If you’re ready to foster your students’ curiosity by creating a makerspace on a budget, we’ve got you covered!
Learning should remain authentically connected to the real world, and the Maker Movement exemplifies that while encouraging creativity, collaboration, and critical thinking. Progressive New York City educator Angelo Patri said, “The substitution of direct experiences for indirect ones leads nowhere.”
By The Room 241 Team
Makerspaces: a place for dreaming, creating, and experimenting
Makerspaces encourage students to try, fail, and try again—just as the world’s most amazing innovators do in their labs and studios every day. Makerspaces range from elaborate fabrication shops to small book carts full of craft supplies, but no matter the size or amount of equipment, they need only foster curiosity, discovery, and learning. According to The Makerspace Playbook, “A collection of tools does not define a makerspace. Rather, we define it by what it enables: making.” Heck yeah!
Without further ado, if you’ve got the blessing from your administrators (or perhaps you are the administrator in charge of this effort), let’s get your school up and running with makerspaces that rock.
The STEAM + makerspace connection
The terms STEAM and makerspace are often thrown around together. Here’s why: The STEAM education movement emphasizes 21st-century skills, project-based learning, and the interconnectedness of academic subject areas. Teaching STEAM helps students become more proficient in collaboration, questioning, problem-solving, and critical thinking. How do makerspaces fit in? Makerspaces are a hands-on method for STEAM learning, giving students space to explore science, technology, engineering, arts, and mathematics.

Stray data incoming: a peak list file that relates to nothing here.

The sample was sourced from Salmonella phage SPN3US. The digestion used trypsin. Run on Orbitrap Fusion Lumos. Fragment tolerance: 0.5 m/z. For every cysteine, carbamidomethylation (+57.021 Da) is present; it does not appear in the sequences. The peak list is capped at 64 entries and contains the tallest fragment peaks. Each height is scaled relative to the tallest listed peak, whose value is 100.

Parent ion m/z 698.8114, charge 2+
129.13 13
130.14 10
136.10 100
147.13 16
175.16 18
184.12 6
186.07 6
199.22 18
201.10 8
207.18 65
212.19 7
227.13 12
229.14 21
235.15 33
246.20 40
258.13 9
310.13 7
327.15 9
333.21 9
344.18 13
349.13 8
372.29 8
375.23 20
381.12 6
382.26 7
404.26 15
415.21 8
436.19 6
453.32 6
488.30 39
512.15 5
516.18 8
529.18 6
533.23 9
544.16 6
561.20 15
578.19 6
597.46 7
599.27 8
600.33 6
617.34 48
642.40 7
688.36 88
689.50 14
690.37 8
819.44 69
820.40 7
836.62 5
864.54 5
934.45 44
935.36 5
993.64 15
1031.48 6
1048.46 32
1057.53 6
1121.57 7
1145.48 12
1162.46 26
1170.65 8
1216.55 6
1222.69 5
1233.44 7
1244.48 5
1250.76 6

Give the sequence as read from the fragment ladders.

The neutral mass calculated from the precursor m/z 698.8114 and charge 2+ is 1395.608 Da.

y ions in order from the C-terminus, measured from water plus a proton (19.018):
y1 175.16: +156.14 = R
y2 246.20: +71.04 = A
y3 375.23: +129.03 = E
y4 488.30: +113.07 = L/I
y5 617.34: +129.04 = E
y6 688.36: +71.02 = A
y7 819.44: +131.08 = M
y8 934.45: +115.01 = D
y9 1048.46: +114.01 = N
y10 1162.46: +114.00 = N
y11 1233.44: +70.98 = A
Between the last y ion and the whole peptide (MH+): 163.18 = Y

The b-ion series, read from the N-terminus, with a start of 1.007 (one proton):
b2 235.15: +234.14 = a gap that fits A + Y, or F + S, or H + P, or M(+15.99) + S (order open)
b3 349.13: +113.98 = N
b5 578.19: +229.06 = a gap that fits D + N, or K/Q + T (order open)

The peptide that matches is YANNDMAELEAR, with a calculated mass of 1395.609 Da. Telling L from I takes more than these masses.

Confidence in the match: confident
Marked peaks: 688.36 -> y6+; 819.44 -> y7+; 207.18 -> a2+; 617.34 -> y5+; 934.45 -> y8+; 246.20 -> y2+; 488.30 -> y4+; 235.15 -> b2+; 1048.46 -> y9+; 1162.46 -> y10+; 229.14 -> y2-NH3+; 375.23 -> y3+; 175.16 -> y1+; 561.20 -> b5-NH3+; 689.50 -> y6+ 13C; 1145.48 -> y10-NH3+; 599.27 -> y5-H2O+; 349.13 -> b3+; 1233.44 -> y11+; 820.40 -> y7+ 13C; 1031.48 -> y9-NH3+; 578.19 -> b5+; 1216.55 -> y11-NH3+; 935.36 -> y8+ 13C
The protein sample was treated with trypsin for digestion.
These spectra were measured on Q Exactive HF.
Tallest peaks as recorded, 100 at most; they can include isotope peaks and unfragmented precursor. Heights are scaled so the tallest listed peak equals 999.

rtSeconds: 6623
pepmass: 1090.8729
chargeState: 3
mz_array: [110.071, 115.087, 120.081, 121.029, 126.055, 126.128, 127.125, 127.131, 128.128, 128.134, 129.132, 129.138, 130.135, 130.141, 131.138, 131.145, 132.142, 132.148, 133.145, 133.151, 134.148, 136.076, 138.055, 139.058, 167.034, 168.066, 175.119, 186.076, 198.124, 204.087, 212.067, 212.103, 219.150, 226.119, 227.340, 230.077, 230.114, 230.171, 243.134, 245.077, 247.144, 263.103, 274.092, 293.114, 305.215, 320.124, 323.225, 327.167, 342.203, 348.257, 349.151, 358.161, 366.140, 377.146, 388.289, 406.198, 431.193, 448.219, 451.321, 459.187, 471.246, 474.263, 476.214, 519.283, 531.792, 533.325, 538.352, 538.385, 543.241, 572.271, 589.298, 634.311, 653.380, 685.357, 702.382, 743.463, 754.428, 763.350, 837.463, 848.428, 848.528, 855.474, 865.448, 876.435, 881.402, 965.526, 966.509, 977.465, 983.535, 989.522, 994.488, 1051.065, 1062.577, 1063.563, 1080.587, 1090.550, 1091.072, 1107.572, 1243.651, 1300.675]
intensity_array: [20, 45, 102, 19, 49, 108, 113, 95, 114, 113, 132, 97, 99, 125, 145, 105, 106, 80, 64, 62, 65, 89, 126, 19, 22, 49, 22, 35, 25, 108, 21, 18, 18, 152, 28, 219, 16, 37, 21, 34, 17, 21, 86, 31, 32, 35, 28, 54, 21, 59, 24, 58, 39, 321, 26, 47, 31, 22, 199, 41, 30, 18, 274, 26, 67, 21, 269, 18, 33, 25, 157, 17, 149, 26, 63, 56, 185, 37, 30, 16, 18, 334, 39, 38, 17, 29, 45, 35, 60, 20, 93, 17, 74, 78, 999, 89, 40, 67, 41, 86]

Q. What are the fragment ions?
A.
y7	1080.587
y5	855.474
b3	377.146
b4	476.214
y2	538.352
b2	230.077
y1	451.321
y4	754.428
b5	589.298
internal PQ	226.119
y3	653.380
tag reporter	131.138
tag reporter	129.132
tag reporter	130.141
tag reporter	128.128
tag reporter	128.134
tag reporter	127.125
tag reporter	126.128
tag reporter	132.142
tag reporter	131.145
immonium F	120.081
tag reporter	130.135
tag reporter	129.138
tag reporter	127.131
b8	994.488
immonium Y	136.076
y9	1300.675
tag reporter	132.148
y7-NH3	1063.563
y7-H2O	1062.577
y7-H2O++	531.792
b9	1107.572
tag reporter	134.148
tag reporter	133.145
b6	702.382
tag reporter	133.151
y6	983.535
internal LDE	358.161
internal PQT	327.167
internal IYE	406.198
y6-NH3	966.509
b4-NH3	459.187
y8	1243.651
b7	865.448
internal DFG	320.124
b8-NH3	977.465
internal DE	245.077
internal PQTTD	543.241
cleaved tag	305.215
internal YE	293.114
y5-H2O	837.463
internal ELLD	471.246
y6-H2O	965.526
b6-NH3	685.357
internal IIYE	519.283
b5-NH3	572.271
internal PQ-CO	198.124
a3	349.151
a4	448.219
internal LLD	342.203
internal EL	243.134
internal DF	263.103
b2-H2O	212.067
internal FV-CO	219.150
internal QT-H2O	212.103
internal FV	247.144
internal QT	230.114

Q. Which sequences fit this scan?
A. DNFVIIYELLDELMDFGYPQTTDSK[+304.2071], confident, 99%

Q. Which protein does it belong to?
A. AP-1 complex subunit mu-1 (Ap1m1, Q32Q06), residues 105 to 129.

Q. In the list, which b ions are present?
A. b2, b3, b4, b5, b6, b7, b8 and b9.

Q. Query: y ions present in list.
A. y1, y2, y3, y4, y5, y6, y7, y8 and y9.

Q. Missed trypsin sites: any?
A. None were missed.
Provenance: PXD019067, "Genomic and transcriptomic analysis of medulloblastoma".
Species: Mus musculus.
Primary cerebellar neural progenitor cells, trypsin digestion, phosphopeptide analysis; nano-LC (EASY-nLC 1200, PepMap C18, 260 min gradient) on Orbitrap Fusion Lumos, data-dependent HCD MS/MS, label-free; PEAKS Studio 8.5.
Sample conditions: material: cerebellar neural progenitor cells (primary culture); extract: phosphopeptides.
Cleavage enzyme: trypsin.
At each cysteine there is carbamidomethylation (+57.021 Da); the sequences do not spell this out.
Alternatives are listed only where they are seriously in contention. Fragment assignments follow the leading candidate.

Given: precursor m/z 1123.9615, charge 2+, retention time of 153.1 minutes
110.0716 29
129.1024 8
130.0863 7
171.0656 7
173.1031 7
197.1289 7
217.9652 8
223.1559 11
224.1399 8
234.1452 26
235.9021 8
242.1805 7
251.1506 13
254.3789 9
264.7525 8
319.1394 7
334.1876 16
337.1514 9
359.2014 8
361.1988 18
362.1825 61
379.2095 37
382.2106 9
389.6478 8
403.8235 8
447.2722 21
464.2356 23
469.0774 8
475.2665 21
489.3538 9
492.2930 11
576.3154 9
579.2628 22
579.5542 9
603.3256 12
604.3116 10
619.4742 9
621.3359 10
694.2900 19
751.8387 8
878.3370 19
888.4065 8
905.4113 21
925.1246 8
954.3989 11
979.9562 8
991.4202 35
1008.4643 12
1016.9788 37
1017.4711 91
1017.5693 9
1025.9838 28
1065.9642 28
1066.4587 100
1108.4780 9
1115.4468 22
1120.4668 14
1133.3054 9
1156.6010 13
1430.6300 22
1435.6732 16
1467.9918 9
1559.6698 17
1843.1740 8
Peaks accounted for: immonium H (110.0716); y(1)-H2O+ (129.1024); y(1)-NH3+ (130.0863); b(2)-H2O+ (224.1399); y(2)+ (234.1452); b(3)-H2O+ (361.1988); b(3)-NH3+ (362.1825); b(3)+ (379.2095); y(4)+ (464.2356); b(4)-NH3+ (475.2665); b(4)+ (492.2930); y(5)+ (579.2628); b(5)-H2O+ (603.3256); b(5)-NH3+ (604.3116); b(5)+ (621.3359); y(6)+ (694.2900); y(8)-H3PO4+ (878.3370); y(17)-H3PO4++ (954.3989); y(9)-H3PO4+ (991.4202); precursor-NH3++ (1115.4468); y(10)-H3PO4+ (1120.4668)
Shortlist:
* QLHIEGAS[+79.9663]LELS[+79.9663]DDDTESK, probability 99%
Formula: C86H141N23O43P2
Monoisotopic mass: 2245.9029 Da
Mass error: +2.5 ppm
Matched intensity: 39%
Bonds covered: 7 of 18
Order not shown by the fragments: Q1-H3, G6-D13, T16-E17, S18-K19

Step 1: Study up and network
When it comes to starting a makerspace, you don’t have to reinvent the wheel and you’re definitely not alone. Start by picking up a few reading materials you can reference all year (this guide is just meant to get you started!) and connecting to the myriad of like-minded educators across the country, sharing their ideas and advice. The web is full of brilliant suggestions for makerspace supply lists, project ideas, and tools for managing STEAM-based maker programs in schools. Follow STEAM teachers on social media, search YouTube for relevant videos, visit a makerspace if you can, and test some projects out on your own. Whatever your budget or makerspace dream, there is a lot of support available to make it a reality. Do your homework and jump on in.
Step 2: Bring the outside world in
School budgets can’t always cover makerspace supply costs—but that shouldn’t hinder your efforts. Your best bet? Ask your community for help. Makerspaces can use everything from cardboard boxes to office supplies to popsicle sticks. In other words: one business’ trash is a young inventor’s treasure. First, come up with a list of projects and necessary supplies. Then, deliver the list to local businesses, tack it to the community board in your local cafe, and post it on social media. Think about parents too—what do they often throw away that you could use? Glass baby food jars = paint holders. Empty tissue boxes = supply containers. Chances are, you’ll get much of what you need for free.